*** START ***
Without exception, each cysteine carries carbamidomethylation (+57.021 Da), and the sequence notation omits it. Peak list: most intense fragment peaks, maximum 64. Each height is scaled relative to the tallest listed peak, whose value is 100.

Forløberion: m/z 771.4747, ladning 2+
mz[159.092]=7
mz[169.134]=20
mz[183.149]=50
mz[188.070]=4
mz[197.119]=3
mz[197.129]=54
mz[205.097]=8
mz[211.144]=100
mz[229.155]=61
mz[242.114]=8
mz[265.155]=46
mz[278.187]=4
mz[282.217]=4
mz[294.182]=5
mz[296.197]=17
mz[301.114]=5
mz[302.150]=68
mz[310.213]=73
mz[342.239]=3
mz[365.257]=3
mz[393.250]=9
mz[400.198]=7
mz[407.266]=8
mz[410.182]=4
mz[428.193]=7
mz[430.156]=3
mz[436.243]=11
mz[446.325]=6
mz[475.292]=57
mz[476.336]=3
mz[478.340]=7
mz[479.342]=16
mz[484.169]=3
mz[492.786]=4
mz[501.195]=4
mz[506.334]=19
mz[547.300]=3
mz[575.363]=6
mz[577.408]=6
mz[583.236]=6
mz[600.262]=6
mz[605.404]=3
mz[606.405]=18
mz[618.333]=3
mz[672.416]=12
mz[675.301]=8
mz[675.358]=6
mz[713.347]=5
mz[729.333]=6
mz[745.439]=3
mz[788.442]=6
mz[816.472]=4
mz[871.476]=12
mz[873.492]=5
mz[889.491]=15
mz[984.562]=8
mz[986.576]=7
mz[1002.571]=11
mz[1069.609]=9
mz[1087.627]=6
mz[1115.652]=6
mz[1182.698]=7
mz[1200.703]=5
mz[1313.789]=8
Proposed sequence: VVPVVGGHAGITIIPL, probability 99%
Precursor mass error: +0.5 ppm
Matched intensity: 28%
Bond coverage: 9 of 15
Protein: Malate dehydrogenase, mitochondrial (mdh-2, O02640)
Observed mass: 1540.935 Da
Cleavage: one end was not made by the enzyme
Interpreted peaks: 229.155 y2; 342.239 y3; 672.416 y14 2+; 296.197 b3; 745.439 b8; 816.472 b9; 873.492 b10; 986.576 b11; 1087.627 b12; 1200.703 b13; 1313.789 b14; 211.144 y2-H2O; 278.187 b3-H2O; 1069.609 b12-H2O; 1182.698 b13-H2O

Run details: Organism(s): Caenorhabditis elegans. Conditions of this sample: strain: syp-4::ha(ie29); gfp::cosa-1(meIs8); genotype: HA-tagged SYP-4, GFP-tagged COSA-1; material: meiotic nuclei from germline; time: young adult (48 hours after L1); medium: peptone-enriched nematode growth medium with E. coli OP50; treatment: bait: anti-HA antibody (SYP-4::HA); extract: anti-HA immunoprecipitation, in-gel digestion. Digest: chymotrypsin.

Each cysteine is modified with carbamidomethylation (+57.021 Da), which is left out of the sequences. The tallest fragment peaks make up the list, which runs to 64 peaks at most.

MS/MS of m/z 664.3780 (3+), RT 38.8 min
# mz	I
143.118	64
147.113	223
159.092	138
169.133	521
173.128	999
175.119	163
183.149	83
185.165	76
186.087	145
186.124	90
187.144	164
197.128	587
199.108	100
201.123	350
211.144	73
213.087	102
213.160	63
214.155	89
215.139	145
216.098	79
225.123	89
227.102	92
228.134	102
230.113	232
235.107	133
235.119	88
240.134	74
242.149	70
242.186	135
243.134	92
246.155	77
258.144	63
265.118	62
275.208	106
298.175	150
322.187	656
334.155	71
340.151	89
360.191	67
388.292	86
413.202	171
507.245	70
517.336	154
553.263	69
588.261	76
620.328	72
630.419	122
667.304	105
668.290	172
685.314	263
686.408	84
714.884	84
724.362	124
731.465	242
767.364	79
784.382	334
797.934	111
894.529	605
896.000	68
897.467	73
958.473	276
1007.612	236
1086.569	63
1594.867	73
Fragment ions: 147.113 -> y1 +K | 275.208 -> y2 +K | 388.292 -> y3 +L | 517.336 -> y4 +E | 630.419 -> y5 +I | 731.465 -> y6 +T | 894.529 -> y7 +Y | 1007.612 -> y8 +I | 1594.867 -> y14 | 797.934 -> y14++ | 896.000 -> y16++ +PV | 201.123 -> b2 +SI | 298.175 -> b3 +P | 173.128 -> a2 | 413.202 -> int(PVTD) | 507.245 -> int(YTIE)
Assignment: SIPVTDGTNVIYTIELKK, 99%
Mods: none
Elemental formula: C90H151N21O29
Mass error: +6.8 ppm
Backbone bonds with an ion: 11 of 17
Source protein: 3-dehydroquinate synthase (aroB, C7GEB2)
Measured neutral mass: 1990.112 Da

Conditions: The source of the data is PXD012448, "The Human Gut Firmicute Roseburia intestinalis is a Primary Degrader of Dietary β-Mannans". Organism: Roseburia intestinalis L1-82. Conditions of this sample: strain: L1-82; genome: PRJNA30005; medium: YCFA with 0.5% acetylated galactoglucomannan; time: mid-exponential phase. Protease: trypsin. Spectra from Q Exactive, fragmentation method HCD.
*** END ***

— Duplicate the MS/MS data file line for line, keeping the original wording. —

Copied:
Without exception, each cysteine carries carbamidomethylation (+57.021 Da), and the sequence notation omits it. Peak list: most intense fragment peaks, maximum 64. Each height is scaled relative to the tallest listed peak, whose value is 100.

Forløberion: m/z 771.4747, ladning 2+
mz[159.092]=7
mz[169.134]=20
mz[183.149]=50
mz[188.070]=4
mz[197.119]=3
mz[197.129]=54
mz[205.097]=8
mz[211.144]=100
mz[229.155]=61
mz[242.114]=8
mz[265.155]=46
mz[278.187]=4
mz[282.217]=4
mz[294.182]=5
mz[296.197]=17
mz[301.114]=5
mz[302.150]=68
mz[310.213]=73
mz[342.239]=3
mz[365.257]=3
mz[393.250]=9
mz[400.198]=7
mz[407.266]=8
mz[410.182]=4
mz[428.193]=7
mz[430.156]=3
mz[436.243]=11
mz[446.325]=6
mz[475.292]=57
mz[476.336]=3
mz[478.340]=7
mz[479.342]=16
mz[484.169]=3
mz[492.786]=4
mz[501.195]=4
mz[506.334]=19
mz[547.300]=3
mz[575.363]=6
mz[577.408]=6
mz[583.236]=6
mz[600.262]=6
mz[605.404]=3
mz[606.405]=18
mz[618.333]=3
mz[672.416]=12
mz[675.301]=8
mz[675.358]=6
mz[713.347]=5
mz[729.333]=6
mz[745.439]=3
mz[788.442]=6
mz[816.472]=4
mz[871.476]=12
mz[873.492]=5
mz[889.491]=15
mz[984.562]=8
mz[986.576]=7
mz[1002.571]=11
mz[1069.609]=9
mz[1087.627]=6
mz[1115.652]=6
mz[1182.698]=7
mz[1200.703]=5
mz[1313.789]=8
Proposed sequence: VVPVVGGHAGITIIPL, probability 99%
Precursor mass error: +0.5 ppm
Matched intensity: 28%
Bond coverage: 9 of 15
Protein: Malate dehydrogenase, mitochondrial (mdh-2, O02640)
Observed mass: 1540.935 Da
Cleavage: one end was not made by the enzyme
Interpreted peaks: 229.155 y2; 342.239 y3; 672.416 y14 2+; 296.197 b3; 745.439 b8; 816.472 b9; 873.492 b10; 986.576 b11; 1087.627 b12; 1200.703 b13; 1313.789 b14; 211.144 y2-H2O; 278.187 b3-H2O; 1069.609 b12-H2O; 1182.698 b13-H2O

Run details: Organism(s): Caenorhabditis elegans. Conditions of this sample: strain: syp-4::ha(ie29); gfp::cosa-1(meIs8); genotype: HA-tagged SYP-4, GFP-tagged COSA-1; material: meiotic nuclei from germline; time: young adult (48 hours after L1); medium: peptone-enriched nematode growth medium with E. coli OP50; treatment: bait: anti-HA antibody (SYP-4::HA); extract: anti-HA immunoprecipitation, in-gel digestion. Digest: chymotrypsin.

Each cysteine is modified with carbamidomethylation (+57.021 Da), which is left out of the sequences. The tallest fragment peaks make up the list, which runs to 64 peaks at most.

MS/MS of m/z 664.3780 (3+), RT 38.8 min
# mz	I
143.118	64
147.113	223
159.092	138
169.133	521
173.128	999
175.119	163
183.149	83
185.165	76
186.087	145
186.124	90
187.144	164
197.128	587
199.108	100
201.123	350
211.144	73
213.087	102
213.160	63
214.155	89
215.139	145
216.098	79
225.123	89
227.102	92
228.134	102
230.113	232
235.107	133
235.119	88
240.134	74
242.149	70
242.186	135
243.134	92
246.155	77
258.144	63
265.118	62
275.208	106
298.175	150
322.187	656
334.155	71
340.151	89
360.191	67
388.292	86
413.202	171
507.245	70
517.336	154
553.263	69
588.261	76
620.328	72
630.419	122
667.304	105
668.290	172
685.314	263
686.408	84
714.884	84
724.362	124
731.465	242
767.364	79
784.382	334
797.934	111
894.529	605
896.000	68
897.467	73
958.473	276
1007.612	236
1086.569	63
1594.867	73
Fragment ions: 147.113 -> y1 +K | 275.208 -> y2 +K | 388.292 -> y3 +L | 517.336 -> y4 +E | 630.419 -> y5 +I | 731.465 -> y6 +T | 894.529 -> y7 +Y | 1007.612 -> y8 +I | 1594.867 -> y14 | 797.934 -> y14++ | 896.000 -> y16++ +PV | 201.123 -> b2 +SI | 298.175 -> b3 +P | 173.128 -> a2 | 413.202 -> int(PVTD) | 507.245 -> int(YTIE)
Assignment: SIPVTDGTNVIYTIELKK, 99%
Mods: none
Elemental formula: C90H151N21O29
Mass error: +6.8 ppm
Backbone bonds with an ion: 11 of 17
Source protein: 3-dehydroquinate synthase (aroB, C7GEB2)
Measured neutral mass: 1990.112 Da

Conditions: The source of the data is PXD012448, "The Human Gut Firmicute Roseburia intestinalis is a Primary Degrader of Dietary β-Mannans". Organism: Roseburia intestinalis L1-82. Conditions of this sample: strain: L1-82; genome: PRJNA30005; medium: YCFA with 0.5% acetylated galactoglucomannan; time: mid-exponential phase. Protease: trypsin. Spectra from Q Exactive, fragmentation method HCD.